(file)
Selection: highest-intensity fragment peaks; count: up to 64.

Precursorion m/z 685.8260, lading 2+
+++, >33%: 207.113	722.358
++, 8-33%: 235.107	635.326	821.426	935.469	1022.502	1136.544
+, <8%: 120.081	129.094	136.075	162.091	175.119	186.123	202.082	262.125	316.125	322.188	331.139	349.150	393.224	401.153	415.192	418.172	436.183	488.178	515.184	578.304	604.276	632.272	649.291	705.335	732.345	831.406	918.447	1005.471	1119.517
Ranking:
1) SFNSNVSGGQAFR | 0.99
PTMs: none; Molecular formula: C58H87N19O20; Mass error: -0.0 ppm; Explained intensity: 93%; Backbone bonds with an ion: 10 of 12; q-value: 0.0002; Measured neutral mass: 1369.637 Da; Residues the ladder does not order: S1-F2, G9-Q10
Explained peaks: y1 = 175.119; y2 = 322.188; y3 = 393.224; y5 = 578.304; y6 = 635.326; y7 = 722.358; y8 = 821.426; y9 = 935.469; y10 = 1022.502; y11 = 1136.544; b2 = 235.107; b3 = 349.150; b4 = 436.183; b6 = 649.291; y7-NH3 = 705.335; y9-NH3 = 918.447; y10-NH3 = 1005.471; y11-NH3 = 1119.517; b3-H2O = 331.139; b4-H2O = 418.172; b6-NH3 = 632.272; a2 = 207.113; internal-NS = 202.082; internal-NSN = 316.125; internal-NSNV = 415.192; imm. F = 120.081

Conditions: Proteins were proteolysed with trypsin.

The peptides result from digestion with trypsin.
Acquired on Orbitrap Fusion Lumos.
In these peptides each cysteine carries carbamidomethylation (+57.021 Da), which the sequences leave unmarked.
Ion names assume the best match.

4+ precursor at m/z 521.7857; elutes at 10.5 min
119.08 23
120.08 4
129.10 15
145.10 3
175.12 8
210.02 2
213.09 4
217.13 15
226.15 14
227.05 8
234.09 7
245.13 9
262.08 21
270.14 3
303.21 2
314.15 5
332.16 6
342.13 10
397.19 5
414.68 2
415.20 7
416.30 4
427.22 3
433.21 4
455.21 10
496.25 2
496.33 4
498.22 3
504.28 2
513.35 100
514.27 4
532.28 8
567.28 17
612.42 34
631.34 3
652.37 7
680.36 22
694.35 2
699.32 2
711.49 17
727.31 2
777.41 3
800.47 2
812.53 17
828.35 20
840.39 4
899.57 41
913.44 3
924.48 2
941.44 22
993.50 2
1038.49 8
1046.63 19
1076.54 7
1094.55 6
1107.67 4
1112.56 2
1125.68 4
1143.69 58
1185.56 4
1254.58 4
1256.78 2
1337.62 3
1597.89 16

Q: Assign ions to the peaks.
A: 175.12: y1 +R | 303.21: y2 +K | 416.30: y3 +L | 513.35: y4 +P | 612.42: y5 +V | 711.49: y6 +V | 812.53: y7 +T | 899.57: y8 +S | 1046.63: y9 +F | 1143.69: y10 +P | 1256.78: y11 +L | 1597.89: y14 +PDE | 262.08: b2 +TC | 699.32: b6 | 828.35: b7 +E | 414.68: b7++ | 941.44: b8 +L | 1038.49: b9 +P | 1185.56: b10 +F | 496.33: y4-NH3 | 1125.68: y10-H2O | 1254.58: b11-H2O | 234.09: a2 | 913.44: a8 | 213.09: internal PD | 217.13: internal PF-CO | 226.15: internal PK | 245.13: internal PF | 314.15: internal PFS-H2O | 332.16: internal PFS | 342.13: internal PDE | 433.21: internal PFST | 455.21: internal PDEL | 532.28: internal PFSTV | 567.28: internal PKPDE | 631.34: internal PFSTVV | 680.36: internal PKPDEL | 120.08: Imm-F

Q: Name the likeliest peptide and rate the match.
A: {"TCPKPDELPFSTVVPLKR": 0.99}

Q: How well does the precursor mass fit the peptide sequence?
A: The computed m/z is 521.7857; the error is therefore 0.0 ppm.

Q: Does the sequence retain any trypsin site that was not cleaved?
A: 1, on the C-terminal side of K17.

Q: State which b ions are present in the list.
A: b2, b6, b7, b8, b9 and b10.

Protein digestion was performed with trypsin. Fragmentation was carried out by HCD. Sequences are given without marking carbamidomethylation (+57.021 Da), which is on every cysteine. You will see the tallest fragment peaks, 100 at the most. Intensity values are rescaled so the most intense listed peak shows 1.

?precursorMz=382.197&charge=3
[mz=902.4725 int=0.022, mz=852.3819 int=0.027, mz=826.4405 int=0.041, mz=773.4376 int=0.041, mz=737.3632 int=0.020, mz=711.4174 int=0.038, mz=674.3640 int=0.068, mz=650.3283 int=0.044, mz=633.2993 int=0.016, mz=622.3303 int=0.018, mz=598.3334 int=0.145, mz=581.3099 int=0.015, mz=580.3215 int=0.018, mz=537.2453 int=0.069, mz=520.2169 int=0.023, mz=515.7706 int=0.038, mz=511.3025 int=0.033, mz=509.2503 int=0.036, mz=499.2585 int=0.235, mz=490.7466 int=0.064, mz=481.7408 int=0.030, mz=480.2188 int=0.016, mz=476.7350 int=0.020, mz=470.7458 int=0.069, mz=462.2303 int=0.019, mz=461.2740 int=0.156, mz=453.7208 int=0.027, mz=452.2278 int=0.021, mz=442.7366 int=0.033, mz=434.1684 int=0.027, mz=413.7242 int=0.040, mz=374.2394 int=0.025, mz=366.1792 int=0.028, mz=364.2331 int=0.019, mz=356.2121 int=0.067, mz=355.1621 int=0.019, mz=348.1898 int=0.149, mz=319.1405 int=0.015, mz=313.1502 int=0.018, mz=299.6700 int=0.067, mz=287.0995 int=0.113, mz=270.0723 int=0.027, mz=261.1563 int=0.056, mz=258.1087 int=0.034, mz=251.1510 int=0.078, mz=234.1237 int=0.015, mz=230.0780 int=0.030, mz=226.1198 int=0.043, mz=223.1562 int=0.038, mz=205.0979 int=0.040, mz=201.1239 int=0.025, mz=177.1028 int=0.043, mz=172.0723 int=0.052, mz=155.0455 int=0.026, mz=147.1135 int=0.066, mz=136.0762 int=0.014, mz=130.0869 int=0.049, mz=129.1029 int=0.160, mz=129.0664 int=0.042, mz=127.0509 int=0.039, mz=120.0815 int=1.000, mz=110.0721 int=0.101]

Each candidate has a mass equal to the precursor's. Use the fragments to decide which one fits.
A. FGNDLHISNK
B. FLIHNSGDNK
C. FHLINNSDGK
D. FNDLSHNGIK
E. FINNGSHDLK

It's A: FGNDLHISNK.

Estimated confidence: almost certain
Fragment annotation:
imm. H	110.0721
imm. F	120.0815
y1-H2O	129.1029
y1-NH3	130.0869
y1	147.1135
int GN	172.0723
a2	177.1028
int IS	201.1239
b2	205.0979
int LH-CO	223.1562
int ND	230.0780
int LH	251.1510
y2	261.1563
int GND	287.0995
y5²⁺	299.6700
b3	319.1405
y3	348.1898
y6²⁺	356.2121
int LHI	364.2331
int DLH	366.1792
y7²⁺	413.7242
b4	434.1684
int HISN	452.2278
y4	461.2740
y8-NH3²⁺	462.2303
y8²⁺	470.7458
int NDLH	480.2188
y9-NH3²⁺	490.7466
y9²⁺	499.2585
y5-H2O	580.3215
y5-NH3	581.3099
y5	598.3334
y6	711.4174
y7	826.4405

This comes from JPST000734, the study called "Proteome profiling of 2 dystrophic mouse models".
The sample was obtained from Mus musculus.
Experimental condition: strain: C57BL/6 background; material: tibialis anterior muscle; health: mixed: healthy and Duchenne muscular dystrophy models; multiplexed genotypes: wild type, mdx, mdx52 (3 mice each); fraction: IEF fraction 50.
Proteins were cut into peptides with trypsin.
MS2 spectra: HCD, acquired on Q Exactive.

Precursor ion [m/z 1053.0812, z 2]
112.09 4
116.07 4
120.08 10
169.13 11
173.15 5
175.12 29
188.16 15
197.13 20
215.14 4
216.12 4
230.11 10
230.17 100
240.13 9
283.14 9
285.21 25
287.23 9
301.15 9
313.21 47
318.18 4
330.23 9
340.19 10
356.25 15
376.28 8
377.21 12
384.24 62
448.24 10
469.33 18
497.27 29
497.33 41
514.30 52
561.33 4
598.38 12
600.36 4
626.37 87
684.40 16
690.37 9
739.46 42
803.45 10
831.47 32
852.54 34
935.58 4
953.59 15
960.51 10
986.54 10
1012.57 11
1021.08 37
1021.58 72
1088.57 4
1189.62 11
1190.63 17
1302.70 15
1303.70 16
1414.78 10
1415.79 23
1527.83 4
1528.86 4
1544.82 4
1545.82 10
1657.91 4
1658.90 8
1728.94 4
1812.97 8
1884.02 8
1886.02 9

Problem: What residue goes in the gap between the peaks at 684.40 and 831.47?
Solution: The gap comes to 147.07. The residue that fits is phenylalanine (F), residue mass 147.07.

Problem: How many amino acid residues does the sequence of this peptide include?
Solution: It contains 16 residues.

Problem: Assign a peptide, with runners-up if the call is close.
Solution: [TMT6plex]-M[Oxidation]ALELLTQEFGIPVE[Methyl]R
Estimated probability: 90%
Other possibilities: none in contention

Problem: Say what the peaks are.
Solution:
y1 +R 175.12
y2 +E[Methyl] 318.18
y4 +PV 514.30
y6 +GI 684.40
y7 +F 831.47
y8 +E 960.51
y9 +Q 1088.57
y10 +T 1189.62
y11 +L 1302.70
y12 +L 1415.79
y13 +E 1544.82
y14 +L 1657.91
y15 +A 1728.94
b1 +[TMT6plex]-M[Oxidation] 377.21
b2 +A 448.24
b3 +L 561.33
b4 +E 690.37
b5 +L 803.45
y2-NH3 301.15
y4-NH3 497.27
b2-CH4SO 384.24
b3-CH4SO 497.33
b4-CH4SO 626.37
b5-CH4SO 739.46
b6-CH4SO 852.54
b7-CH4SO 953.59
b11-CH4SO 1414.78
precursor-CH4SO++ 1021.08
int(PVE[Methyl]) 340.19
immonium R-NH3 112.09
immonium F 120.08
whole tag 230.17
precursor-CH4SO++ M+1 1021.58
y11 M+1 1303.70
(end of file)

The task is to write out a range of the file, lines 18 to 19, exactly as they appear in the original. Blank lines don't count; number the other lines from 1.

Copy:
129.10 15
145.10 3